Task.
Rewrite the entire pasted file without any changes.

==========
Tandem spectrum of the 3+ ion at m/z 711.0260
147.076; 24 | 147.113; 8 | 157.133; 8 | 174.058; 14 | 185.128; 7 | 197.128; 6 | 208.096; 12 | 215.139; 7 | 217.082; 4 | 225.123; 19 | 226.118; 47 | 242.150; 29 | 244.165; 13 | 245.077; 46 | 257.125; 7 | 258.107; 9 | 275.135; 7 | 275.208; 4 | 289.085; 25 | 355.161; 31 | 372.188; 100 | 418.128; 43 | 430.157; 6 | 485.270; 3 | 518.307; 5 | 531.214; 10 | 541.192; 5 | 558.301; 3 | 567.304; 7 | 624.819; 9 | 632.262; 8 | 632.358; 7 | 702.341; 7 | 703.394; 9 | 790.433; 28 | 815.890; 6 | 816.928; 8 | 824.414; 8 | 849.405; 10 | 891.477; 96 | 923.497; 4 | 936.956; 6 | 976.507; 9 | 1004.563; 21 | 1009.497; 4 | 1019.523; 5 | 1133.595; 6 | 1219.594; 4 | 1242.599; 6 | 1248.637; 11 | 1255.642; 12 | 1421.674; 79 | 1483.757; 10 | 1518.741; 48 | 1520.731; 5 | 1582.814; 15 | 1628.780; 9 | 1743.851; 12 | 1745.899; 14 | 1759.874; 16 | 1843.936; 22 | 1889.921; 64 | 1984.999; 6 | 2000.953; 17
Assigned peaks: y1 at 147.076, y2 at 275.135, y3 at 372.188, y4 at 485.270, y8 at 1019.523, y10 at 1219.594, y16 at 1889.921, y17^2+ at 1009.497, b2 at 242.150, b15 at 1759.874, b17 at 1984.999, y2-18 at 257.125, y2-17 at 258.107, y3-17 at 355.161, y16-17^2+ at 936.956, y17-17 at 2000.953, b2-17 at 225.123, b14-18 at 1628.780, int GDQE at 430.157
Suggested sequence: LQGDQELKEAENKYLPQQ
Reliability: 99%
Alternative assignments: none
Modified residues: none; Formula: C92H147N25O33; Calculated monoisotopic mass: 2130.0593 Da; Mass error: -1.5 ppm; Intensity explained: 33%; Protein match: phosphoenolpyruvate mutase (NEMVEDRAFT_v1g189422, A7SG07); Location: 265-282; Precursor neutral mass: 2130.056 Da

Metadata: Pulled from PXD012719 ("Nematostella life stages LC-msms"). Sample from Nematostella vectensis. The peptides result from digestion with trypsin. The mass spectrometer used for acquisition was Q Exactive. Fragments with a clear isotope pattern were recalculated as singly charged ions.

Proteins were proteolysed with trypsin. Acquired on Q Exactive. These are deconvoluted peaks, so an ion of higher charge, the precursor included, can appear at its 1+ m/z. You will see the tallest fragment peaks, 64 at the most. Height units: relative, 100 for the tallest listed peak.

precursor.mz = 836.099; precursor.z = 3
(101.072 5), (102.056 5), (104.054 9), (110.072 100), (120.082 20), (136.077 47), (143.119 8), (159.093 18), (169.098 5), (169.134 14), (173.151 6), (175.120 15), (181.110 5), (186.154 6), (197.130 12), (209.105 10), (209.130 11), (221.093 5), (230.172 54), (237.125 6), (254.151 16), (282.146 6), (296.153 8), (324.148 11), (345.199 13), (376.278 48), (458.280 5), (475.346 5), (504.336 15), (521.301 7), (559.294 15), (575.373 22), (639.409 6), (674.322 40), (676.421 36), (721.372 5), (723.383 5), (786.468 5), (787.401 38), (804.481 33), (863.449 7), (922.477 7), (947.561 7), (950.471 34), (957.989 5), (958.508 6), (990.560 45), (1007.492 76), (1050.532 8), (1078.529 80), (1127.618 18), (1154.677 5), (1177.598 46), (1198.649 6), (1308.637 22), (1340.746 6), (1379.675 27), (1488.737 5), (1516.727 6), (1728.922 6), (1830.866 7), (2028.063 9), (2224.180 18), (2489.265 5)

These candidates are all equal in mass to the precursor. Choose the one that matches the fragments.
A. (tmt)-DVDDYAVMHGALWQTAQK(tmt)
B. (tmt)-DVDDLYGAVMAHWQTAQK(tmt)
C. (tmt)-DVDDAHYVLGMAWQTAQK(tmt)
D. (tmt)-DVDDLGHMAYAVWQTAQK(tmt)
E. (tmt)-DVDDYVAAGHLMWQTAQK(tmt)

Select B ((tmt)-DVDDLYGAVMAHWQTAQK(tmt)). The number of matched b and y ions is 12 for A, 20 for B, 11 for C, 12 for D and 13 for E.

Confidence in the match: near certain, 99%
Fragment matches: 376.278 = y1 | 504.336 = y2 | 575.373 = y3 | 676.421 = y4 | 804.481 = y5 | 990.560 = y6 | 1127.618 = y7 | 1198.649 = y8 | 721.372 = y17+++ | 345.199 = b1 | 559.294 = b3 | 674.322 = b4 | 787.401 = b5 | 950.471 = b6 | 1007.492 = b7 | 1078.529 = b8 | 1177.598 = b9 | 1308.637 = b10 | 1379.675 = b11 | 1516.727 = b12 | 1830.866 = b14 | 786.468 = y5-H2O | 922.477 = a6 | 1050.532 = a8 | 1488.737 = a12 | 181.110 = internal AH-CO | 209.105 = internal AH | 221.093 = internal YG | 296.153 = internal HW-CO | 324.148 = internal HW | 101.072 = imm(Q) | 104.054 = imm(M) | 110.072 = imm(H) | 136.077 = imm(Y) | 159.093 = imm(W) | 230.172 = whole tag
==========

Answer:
Tandem spectrum of the 3+ ion at m/z 711.0260
147.076; 24 | 147.113; 8 | 157.133; 8 | 174.058; 14 | 185.128; 7 | 197.128; 6 | 208.096; 12 | 215.139; 7 | 217.082; 4 | 225.123; 19 | 226.118; 47 | 242.150; 29 | 244.165; 13 | 245.077; 46 | 257.125; 7 | 258.107; 9 | 275.135; 7 | 275.208; 4 | 289.085; 25 | 355.161; 31 | 372.188; 100 | 418.128; 43 | 430.157; 6 | 485.270; 3 | 518.307; 5 | 531.214; 10 | 541.192; 5 | 558.301; 3 | 567.304; 7 | 624.819; 9 | 632.262; 8 | 632.358; 7 | 702.341; 7 | 703.394; 9 | 790.433; 28 | 815.890; 6 | 816.928; 8 | 824.414; 8 | 849.405; 10 | 891.477; 96 | 923.497; 4 | 936.956; 6 | 976.507; 9 | 1004.563; 21 | 1009.497; 4 | 1019.523; 5 | 1133.595; 6 | 1219.594; 4 | 1242.599; 6 | 1248.637; 11 | 1255.642; 12 | 1421.674; 79 | 1483.757; 10 | 1518.741; 48 | 1520.731; 5 | 1582.814; 15 | 1628.780; 9 | 1743.851; 12 | 1745.899; 14 | 1759.874; 16 | 1843.936; 22 | 1889.921; 64 | 1984.999; 6 | 2000.953; 17
Assigned peaks: y1 at 147.076, y2 at 275.135, y3 at 372.188, y4 at 485.270, y8 at 1019.523, y10 at 1219.594, y16 at 1889.921, y17^2+ at 1009.497, b2 at 242.150, b15 at 1759.874, b17 at 1984.999, y2-18 at 257.125, y2-17 at 258.107, y3-17 at 355.161, y16-17^2+ at 936.956, y17-17 at 2000.953, b2-17 at 225.123, b14-18 at 1628.780, int GDQE at 430.157
Suggested sequence: LQGDQELKEAENKYLPQQ
Reliability: 99%
Alternative assignments: none
Modified residues: none; Formula: C92H147N25O33; Calculated monoisotopic mass: 2130.0593 Da; Mass error: -1.5 ppm; Intensity explained: 33%; Protein match: phosphoenolpyruvate mutase (NEMVEDRAFT_v1g189422, A7SG07); Location: 265-282; Precursor neutral mass: 2130.056 Da

Metadata: Pulled from PXD012719 ("Nematostella life stages LC-msms"). Sample from Nematostella vectensis. The peptides result from digestion with trypsin. The mass spectrometer used for acquisition was Q Exactive. Fragments with a clear isotope pattern were recalculated as singly charged ions.

Proteins were proteolysed with trypsin. Acquired on Q Exactive. These are deconvoluted peaks, so an ion of higher charge, the precursor included, can appear at its 1+ m/z. You will see the tallest fragment peaks, 64 at the most. Height units: relative, 100 for the tallest listed peak.

precursor.mz = 836.099; precursor.z = 3
(101.072 5), (102.056 5), (104.054 9), (110.072 100), (120.082 20), (136.077 47), (143.119 8), (159.093 18), (169.098 5), (169.134 14), (173.151 6), (175.120 15), (181.110 5), (186.154 6), (197.130 12), (209.105 10), (209.130 11), (221.093 5), (230.172 54), (237.125 6), (254.151 16), (282.146 6), (296.153 8), (324.148 11), (345.199 13), (376.278 48), (458.280 5), (475.346 5), (504.336 15), (521.301 7), (559.294 15), (575.373 22), (639.409 6), (674.322 40), (676.421 36), (721.372 5), (723.383 5), (786.468 5), (787.401 38), (804.481 33), (863.449 7), (922.477 7), (947.561 7), (950.471 34), (957.989 5), (958.508 6), (990.560 45), (1007.492 76), (1050.532 8), (1078.529 80), (1127.618 18), (1154.677 5), (1177.598 46), (1198.649 6), (1308.637 22), (1340.746 6), (1379.675 27), (1488.737 5), (1516.727 6), (1728.922 6), (1830.866 7), (2028.063 9), (2224.180 18), (2489.265 5)

These candidates are all equal in mass to the precursor. Choose the one that matches the fragments.
A. (tmt)-DVDDYAVMHGALWQTAQK(tmt)
B. (tmt)-DVDDLYGAVMAHWQTAQK(tmt)
C. (tmt)-DVDDAHYVLGMAWQTAQK(tmt)
D. (tmt)-DVDDLGHMAYAVWQTAQK(tmt)
E. (tmt)-DVDDYVAAGHLMWQTAQK(tmt)

Select B ((tmt)-DVDDLYGAVMAHWQTAQK(tmt)). The number of matched b and y ions is 12 for A, 20 for B, 11 for C, 12 for D and 13 for E.

Confidence in the match: near certain, 99%
Fragment matches: 376.278 = y1 | 504.336 = y2 | 575.373 = y3 | 676.421 = y4 | 804.481 = y5 | 990.560 = y6 | 1127.618 = y7 | 1198.649 = y8 | 721.372 = y17+++ | 345.199 = b1 | 559.294 = b3 | 674.322 = b4 | 787.401 = b5 | 950.471 = b6 | 1007.492 = b7 | 1078.529 = b8 | 1177.598 = b9 | 1308.637 = b10 | 1379.675 = b11 | 1516.727 = b12 | 1830.866 = b14 | 786.468 = y5-H2O | 922.477 = a6 | 1050.532 = a8 | 1488.737 = a12 | 181.110 = internal AH-CO | 209.105 = internal AH | 221.093 = internal YG | 296.153 = internal HW-CO | 324.148 = internal HW | 101.072 = imm(Q) | 104.054 = imm(M) | 110.072 = imm(H) | 136.077 = imm(Y) | 159.093 = imm(W) | 230.172 = whole tag